# Simple Ornstein-Uhlenbeck Models

## Estimating Evolutionary Optima

This tutorial demonstrates how to specify an Ornstein-Uhlenbeck model where the optimal phenotype is assumed to be constant among branches of a time-calibrated phylogeny (Hansen 1997; Butler and King 2004) using the datasets of (log) body-size across vertebrate clades from (missing reference). We provide the probabilistic graphical model representation of each component for this tutorial. After specifying the model, you will estimate the parameters of Ornstein-Uhlenbeck evolution using Markov chain Monte Carlo (MCMC).

## Ornstein-Uhlenbeck Model

Under the simple Ornstein-Uhlenbeck (OU) model, a continuous character is assumed to evolve toward an optimal value, $\theta$. The character evolves stochastically according to a drift parameter, $\sigma^2$. The character is pulled toward the optimum by a strength parameter, $\alpha$; larger values of alpha indicate that the character is pulled more strongly toward $\theta$. As the character moves away from $\theta$, the parameter $\alpha$ determines how strongly the character is pulled back. For this reason, $\alpha$ is sometimes referred to as a ‘‘rubber band’’ parameter. When the selection parameter $\alpha = 0$, the OU model collapses to the BM model. The resulting graphical model is quite simple, as the probability of the continuous characters depends only on the phylogeny (which we assume to be known in this tutorial) and the three OU parameter ().

In this tutorial, we use the 66 vertebrate phylogenies and (log) body-size datasets from (Landis and Schraiber 2017).

⇨ The full OU-model specification is in the file called mcmc_OU.Rev.

We begin by deciding which of the 66 vertebrate datasets to use. Here, we assume we are analyzing the first dataset (Acanthuridae), but you should feel free to choose any of the datasets.

dataset <- 1


Now, we read in the (time-calibrated) tree corresponding to our chosen dataset.

T <- readTrees("data/trees.nex")[dataset]


Next, we read in the character data for the same dataset.

data <- readContinuousCharacterData("data/traits.nex")[dataset]


Additionally, we initialize a variable for our vector of moves and monitors:

moves    = VectorMoves()
monitors = VectorMonitors()


### Specifying the model

#### Tree model

In this tutorial, we assume the tree is known without area. We create a constant node for the tree that corresponds to the observed phylogeny.

tree <- T


#### Rate parameter

The stochastic rate of evolution is controlled by the rate parameter, $\sigma^2$. We draw the rate parameter from a loguniform prior. This prior is uniform on the log scale, which means that it is represents ignorance about the order of magnitude of the rate.

sigma2 ~ dnLoguniform(1e-3, 1)


In order to estimate the posterior distribution of $\sigma^2$, we must provide an MCMC proposal mechanism that operates on this node. Because $\sigma^2$ is a rate parameter, and must therefore be positive, we use a scaling move called mvScale.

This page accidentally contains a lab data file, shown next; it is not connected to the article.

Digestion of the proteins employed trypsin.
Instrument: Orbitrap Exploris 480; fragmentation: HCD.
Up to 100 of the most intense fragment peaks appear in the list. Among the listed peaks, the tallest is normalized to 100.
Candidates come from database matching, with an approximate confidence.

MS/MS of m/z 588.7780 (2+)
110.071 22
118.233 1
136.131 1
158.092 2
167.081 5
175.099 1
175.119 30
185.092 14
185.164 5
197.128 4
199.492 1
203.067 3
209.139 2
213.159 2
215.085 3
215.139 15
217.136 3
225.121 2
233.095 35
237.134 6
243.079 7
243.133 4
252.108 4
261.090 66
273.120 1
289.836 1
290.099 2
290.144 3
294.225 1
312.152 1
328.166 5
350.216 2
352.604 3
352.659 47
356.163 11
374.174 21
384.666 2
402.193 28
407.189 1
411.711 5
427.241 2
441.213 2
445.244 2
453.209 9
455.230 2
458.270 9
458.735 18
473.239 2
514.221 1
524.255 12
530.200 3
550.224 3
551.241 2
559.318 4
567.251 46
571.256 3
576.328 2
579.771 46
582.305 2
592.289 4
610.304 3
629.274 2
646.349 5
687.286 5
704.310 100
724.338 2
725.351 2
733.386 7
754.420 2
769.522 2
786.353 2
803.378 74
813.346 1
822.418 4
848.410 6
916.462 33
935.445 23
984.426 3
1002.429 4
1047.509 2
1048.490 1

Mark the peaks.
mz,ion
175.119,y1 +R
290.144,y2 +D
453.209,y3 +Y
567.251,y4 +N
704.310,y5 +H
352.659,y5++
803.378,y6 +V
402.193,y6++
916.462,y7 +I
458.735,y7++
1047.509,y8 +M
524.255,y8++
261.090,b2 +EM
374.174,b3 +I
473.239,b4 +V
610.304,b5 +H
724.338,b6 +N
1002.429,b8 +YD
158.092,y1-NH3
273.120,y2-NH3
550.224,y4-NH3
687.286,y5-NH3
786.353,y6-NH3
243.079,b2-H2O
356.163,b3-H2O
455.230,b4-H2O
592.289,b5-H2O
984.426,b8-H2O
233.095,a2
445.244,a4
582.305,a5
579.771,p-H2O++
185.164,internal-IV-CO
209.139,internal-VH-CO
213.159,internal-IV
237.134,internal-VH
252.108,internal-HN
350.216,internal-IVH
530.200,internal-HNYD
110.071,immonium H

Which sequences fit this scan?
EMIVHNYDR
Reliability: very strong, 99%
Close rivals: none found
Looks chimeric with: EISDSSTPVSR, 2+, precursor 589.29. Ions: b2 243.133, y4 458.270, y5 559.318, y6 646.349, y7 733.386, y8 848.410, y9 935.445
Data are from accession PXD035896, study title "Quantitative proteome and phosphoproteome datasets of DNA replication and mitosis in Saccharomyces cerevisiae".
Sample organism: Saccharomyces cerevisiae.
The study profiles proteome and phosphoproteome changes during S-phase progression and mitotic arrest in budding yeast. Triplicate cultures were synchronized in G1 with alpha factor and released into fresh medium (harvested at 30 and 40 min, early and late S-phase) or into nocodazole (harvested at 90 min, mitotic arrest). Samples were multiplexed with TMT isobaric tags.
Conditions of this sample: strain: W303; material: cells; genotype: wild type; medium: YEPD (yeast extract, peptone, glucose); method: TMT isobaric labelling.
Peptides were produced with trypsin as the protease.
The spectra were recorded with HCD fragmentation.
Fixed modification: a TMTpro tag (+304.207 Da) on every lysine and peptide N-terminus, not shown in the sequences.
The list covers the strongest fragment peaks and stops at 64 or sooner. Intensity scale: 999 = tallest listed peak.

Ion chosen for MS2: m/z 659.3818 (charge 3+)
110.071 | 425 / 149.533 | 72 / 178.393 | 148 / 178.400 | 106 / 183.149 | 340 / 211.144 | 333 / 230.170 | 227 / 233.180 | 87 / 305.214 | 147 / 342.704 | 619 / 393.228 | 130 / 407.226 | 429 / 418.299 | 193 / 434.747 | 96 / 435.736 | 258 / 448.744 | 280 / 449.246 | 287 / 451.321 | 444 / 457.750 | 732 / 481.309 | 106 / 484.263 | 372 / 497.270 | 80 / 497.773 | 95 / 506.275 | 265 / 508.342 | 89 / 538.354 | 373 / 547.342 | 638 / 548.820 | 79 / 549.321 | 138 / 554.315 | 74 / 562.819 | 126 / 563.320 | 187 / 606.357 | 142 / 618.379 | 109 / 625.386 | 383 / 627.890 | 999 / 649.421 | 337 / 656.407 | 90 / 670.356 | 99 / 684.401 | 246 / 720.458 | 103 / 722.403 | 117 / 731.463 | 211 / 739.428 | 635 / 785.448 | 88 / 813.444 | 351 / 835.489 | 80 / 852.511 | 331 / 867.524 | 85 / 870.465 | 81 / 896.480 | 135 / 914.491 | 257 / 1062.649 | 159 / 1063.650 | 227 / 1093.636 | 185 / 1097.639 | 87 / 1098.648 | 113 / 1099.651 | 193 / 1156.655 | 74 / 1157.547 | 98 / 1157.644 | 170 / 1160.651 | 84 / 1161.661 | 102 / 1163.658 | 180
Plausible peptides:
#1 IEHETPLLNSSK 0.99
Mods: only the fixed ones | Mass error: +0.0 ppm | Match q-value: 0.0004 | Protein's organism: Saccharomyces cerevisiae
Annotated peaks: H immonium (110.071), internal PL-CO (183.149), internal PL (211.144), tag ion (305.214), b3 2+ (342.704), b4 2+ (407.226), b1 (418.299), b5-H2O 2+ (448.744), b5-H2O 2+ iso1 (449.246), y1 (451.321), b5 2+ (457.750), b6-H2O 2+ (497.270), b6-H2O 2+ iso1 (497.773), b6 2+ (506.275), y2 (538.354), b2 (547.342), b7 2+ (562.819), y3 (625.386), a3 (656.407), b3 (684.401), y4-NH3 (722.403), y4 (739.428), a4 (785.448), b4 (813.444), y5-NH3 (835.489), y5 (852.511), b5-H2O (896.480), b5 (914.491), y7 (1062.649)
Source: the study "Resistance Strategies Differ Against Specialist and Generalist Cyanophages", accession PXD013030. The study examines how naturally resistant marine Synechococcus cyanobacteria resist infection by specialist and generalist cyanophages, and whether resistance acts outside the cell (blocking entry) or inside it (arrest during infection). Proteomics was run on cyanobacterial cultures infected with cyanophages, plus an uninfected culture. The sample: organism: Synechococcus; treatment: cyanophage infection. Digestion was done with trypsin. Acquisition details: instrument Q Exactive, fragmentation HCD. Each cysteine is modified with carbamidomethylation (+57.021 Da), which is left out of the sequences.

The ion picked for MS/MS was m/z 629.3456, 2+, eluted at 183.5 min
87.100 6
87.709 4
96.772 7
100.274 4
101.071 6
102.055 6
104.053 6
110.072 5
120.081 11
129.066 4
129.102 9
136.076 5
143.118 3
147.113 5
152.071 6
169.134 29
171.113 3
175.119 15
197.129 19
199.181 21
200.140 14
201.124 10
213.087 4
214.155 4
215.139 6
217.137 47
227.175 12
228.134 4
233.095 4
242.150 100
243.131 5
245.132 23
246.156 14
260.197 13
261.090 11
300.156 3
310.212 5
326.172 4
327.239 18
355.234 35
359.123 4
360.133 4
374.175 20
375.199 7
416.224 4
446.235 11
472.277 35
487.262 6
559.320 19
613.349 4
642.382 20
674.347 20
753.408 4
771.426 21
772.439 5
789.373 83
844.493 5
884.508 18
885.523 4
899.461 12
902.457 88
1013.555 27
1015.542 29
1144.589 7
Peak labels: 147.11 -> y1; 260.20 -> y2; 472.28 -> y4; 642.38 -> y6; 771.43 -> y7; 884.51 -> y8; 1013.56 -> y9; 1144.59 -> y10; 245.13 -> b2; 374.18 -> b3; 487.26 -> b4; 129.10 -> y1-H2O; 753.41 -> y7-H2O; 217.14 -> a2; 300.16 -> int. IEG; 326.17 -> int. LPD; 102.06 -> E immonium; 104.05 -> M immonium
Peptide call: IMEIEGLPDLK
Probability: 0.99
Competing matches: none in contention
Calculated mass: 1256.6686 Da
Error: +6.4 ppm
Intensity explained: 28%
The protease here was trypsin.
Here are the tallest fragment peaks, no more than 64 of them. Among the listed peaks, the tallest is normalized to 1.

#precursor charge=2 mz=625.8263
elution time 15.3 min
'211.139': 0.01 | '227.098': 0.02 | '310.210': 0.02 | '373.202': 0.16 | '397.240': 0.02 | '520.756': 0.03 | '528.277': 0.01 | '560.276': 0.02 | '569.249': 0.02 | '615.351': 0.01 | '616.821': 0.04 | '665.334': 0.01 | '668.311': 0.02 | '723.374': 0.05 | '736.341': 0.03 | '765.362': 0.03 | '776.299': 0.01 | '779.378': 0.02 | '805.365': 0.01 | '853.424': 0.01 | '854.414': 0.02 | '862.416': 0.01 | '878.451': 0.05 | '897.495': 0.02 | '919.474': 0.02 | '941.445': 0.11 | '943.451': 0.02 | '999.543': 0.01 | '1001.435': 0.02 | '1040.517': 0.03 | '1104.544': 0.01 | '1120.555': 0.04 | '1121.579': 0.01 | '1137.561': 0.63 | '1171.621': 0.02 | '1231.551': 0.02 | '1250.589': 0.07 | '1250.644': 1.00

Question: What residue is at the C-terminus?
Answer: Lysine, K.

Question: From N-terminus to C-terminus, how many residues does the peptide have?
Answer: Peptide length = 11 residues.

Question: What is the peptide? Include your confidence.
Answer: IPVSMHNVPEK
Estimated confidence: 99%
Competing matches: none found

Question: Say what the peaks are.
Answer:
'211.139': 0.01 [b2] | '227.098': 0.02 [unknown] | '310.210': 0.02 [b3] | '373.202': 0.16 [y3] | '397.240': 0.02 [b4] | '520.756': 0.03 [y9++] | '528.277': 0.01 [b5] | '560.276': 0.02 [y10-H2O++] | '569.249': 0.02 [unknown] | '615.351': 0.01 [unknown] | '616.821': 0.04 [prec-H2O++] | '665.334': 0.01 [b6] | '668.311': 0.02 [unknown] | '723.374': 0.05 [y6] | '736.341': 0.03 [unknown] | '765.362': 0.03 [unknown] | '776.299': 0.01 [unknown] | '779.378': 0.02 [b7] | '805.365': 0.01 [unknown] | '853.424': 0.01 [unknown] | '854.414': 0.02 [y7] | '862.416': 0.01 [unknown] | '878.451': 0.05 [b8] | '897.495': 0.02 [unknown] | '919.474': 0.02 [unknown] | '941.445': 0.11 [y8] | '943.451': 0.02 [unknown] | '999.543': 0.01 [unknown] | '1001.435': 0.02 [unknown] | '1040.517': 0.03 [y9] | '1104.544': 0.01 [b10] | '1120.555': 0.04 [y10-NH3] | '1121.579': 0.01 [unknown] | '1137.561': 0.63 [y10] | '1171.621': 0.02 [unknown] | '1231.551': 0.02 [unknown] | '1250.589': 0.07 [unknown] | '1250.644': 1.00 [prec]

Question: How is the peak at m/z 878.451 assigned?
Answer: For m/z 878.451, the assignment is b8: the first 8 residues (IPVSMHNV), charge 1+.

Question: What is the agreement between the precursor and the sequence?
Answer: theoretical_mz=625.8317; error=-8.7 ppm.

moves.append( mvScale(sigma2, weight=1.0) )


#### Strength parameter

The strength of selection toward the optimum is determined by the parameter $\alpha$. We draw $\alpha$ from an exponential prior distribution, and place a scale proposal on it.

alpha ~ dnExponential(10)
moves.append( mvScale(alpha, weight=1.0) )


#### Optimum

We draw the optimal value from a vague uniform prior ranging from -10 to 10 (you should change this prior if your character is outside of this range). Because this parameter can be positive or negative, we use a slide move to propose changes during MCMC.

theta ~ dnUniform(-10, 10)
moves.append( mvSlide(theta, weight=1.0) )


#### Ornstein-Uhlenbeck model

Now that we have specified the parameters of the model, we can draw the character data from the corresponding phylogenetic OU model. In this example, we use the REML algorithm to efficiently compute the likelihood (Felsenstein 1985). We assume the character begins at the optimal value at the root of the tree.

X ~ dnPhyloOrnsteinUhlenbeckREML(tree, alpha, theta, sigma2^0.5, rootStates=theta)


Noting that $X$ is the observed data (), we clamp the data to this stochastic node.

X.clamp(data)


Finally, we create a workspace object for the entire model with model(). Remeber that workspace objects are initialized with the = operator, and are not themselves part of the Bayesian graphical model. The model() function traverses the entire model graph and finds all the nodes in the model that we specified. This object provides a convenient way to refer to the whole model object, rather than just a single DAG node.

mymodel = model(theta)


### Running an MCMC analysis

#### Specifying Monitors

For our MCMC analysis, we need to set up a vector of monitors to record the states of our Markov chain. The monitor functions are all called mn*, where * is the wildcard representing the monitor type. First, we will initialize the model monitor using the mnModel function. This creates a new monitor variable that will output the states for all model parameters when passed into a MCMC function.

monitors.append( mnModel(filename="output/simple_OU.log", printgen=10) )


Additionally, create a screen monitor that will report the states of specified variables to the screen with mnScreen:

monitors.append( mnScreen(printgen=1000, sigma2, alpha, theta) )


#### Initializing and Running the MCMC Simulation